Kornberg, Arthur, 1918–2007, American biochemist, b. Brooklyn, grad. College of the City of New York (B.S., 1937) and Univ. of Rochester (M.D., 1941). In 1942 he joined the U.S. Public Health Service and became (1951) medical director. He was a staff member (1942–52) of the National Institutes of Health, Bethesda, Md. He taught at Washington Univ., St. Louis, from 1953 and was chairman (1959–69) of the department of biochemistry at Stanford, where he remained until his death. Kornberg shared the 1959 Nobel Prize in Physiology or Medicine with Severo Ochoa for their work in the discovery of the mechanisms in the biological synthesis of deoxyribonucleic acid (DNA) and ribonucleic acid (RNA). Kornberg's discovery of polymerase, an enzyme used to synthesize nucleic acid, contributed to development of genetic engineering.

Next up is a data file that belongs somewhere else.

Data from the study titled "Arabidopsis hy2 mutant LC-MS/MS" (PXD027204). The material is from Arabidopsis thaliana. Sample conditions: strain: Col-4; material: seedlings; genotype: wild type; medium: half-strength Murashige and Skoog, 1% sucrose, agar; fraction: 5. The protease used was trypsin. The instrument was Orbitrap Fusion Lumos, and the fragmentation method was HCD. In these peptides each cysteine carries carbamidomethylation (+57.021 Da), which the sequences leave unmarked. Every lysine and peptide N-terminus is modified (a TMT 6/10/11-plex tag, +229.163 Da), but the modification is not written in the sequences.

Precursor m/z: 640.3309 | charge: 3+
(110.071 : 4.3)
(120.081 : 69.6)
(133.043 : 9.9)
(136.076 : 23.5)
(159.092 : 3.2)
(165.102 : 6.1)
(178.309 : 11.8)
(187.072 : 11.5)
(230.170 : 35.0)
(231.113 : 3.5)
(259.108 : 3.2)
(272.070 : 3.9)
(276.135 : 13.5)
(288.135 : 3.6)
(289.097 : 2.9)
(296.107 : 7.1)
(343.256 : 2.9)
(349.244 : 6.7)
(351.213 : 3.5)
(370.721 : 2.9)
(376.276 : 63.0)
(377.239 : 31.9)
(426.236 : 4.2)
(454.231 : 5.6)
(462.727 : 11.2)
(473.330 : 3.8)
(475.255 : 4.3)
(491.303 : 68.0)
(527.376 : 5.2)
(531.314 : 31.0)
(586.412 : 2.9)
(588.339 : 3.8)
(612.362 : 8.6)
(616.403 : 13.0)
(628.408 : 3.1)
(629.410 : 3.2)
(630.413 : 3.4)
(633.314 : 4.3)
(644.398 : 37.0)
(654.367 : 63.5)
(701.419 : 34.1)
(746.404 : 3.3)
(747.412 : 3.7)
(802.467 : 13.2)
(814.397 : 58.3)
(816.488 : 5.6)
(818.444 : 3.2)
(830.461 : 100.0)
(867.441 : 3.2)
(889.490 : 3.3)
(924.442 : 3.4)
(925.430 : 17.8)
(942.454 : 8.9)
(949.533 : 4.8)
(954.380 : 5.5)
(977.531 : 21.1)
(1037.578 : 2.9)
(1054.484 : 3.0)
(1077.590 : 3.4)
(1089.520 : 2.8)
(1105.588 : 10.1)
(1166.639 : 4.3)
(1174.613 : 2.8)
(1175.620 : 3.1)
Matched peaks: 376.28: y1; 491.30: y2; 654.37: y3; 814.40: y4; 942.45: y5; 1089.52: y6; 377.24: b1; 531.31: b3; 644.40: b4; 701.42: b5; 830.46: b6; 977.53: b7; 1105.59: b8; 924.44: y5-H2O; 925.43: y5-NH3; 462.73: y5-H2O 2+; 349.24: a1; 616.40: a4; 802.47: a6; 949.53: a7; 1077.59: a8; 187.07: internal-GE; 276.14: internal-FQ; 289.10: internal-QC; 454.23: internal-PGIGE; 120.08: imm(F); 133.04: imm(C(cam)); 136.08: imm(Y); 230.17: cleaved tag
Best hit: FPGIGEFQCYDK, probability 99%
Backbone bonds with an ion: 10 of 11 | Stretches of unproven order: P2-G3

The Columbia Electronic Encyclopedia, 6th ed. Copyright © 2012, Columbia University Press. All rights reserved.
More on Arthur Kornberg from Infoplease:
See more Encyclopedia articles on: Medicine: Biographies